A concussion is among the most serious injuries in all of sports. As a sports medicine physician who covers many athletic events and serves as the doctor for many teams, one of the injuries I worry about most is a concussion. In the past (and occasionally today by some coaches and parents), concussions were not thought to be a significant injury. It is not uncommon to hear a former athlete talk about having his “bell rung” and returning to play immediately. Over the last decade, sports physicians have been much more aware of the potential danger, both currently and long term, of concussions and other head injuries in athletes.
Mechanism of injury
Concussions are common in contact and collision sports. Football is the most recognized sport associated with concussions, although they are seen in many sports. They are even common in sports that you wouldn’t associate with head injuries, such as soccer and cheerleading. Typically injuries occur from a direct blow to the head. They can occur with a whiplash mechanism where the head gets thrust in a certain direction and the brain collides with a skull on the opposite side of the head.
Concussions can range from very brief injuries, where the symptoms resolve in seconds, to emergencies. Athletic trainers and physicians at the sporting event must be very careful to properly diagnose this injury and take appropriate measures to protect the athlete. Baseline testing can be critical for later management.
Assess of an athlete with a concussion
If the athlete is down on the field, the trainer or physician needs to assess the athlete immediately. Care must be taken to assess whether the player is conscious and very rapidly assess whether or not he has an open airway and breathing. Without moving the player (in order to protect the cervical spine), it’s important to determine whether or not the athlete can answer questions and move his arms and legs. You must always assume that there is a possible cervical spine injury any time a concussion occurs. If the athlete is lying face down, multiple people are needed to log roll the player – turning the athlete all at once protect rotation of the cervical spine. If the athlete is still unconscious or is conscious and cannot move his or her arms or legs, emergency personnel need to be called on to the field to assist with transport to a hospital emergency room.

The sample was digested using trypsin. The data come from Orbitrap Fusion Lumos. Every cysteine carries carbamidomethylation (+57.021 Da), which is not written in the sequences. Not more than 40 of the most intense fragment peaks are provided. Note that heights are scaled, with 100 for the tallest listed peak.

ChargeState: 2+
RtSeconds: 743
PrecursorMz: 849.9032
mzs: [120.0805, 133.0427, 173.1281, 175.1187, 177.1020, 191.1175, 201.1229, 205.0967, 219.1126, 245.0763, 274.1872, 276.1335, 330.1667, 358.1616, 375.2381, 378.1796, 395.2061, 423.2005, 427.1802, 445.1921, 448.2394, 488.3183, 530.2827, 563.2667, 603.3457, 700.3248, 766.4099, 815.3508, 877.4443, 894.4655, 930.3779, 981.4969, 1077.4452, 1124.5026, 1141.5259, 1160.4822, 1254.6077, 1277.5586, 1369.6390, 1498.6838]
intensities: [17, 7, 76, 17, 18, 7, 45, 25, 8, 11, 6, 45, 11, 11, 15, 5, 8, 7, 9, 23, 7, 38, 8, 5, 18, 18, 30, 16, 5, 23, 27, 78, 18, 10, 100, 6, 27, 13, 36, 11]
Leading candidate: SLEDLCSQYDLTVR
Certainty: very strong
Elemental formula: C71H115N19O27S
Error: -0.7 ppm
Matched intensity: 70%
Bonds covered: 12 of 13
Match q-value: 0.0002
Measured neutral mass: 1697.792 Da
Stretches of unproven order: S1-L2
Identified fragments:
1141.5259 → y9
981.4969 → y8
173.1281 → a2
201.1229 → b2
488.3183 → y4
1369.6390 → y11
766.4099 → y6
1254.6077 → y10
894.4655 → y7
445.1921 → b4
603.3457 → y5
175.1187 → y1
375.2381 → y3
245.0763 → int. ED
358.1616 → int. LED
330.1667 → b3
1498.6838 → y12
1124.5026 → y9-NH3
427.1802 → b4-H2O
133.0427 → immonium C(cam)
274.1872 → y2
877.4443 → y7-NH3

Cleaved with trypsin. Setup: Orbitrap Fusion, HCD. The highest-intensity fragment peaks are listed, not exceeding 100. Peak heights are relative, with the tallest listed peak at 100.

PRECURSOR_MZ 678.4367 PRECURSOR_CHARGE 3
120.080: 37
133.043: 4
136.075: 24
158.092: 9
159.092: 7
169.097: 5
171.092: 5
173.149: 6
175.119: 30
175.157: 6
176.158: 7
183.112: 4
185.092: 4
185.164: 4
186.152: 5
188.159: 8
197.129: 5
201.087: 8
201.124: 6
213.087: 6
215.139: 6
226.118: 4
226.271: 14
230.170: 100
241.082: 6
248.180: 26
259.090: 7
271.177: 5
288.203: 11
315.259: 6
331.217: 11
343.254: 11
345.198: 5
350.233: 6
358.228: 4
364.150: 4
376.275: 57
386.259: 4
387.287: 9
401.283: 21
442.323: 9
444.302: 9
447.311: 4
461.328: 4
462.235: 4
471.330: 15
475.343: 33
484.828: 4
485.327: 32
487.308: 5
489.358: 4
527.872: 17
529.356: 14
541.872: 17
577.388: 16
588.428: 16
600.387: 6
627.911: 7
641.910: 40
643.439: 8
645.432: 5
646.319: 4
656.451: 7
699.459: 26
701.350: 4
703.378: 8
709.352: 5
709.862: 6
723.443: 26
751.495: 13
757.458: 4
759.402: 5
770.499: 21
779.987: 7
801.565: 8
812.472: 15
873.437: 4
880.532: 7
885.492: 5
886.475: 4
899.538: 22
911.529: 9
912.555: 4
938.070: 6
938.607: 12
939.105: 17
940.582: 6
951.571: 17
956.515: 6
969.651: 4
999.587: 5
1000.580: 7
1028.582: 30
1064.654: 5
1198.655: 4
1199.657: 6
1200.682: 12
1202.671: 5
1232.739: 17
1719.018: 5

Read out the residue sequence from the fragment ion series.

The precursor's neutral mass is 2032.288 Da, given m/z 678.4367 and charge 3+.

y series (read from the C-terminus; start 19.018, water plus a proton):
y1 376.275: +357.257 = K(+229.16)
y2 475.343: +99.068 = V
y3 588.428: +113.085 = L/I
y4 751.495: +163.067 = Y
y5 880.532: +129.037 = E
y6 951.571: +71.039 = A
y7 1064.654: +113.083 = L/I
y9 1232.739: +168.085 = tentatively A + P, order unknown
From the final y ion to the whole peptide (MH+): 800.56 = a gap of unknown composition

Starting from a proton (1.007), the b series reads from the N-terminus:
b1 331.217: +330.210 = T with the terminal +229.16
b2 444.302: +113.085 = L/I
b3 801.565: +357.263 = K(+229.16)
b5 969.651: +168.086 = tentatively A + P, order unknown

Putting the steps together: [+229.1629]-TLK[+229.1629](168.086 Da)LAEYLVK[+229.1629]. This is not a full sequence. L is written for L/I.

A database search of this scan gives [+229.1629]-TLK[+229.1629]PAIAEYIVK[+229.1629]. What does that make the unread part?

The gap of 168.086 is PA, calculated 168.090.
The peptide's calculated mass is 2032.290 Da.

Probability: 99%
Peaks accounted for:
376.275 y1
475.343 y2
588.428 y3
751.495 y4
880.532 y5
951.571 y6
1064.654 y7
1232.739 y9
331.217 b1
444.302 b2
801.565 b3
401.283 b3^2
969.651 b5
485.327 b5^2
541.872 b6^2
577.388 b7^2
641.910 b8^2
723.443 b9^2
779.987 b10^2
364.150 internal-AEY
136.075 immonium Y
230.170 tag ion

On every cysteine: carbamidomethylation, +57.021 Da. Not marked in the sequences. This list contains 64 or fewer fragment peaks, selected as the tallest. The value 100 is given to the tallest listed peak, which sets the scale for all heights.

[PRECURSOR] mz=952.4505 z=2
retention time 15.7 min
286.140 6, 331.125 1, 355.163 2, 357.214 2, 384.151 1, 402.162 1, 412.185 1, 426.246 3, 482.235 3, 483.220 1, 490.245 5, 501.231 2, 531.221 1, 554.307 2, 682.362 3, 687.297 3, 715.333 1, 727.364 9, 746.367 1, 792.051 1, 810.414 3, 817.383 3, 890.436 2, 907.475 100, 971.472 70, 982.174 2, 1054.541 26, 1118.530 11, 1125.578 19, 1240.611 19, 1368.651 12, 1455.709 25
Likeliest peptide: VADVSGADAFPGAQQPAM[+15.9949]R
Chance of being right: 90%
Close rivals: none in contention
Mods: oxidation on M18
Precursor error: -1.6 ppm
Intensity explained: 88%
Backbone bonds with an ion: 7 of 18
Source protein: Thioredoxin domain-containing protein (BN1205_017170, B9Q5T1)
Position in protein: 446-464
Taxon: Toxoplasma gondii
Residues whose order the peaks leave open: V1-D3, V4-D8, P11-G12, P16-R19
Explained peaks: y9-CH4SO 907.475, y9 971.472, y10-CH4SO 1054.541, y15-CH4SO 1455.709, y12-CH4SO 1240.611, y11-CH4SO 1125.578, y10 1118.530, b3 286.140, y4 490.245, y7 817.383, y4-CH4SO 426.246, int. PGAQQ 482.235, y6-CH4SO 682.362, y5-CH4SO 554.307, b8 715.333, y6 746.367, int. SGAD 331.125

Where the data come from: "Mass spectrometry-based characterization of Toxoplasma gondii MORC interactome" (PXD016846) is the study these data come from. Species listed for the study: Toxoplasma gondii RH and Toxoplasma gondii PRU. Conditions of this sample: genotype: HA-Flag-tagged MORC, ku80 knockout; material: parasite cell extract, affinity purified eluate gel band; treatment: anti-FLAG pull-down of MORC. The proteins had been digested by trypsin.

Exam of an athlete with a concussion
If the athlete is conscious, can answer questions and follow commands, and can move his or her arms or legs, it is likely safe to take the athlete off the field. Evaluation by a physician at this point is critical. In my opinion, any concussion should require the athlete to sit out for the rest of the game, giving the physician enough time to properly evaluate the player. The physician has to accurately assess the athlete’s mental status and determine if any signs and symptoms of a concussion persist. It is important to determine if the athlete remembers the injury and if he remembers activities or events earlier in the day. There are a variety of tests to assess mental status, memory, and other neurocognitive skills on the sidelines. Physical examination is also important. The physician must thoroughly examine the skull, head, and neck for any signs of forceful trauma that could cause a skull fracture or other serious injury. A thorough neurologic examination is also indicated.
Return to play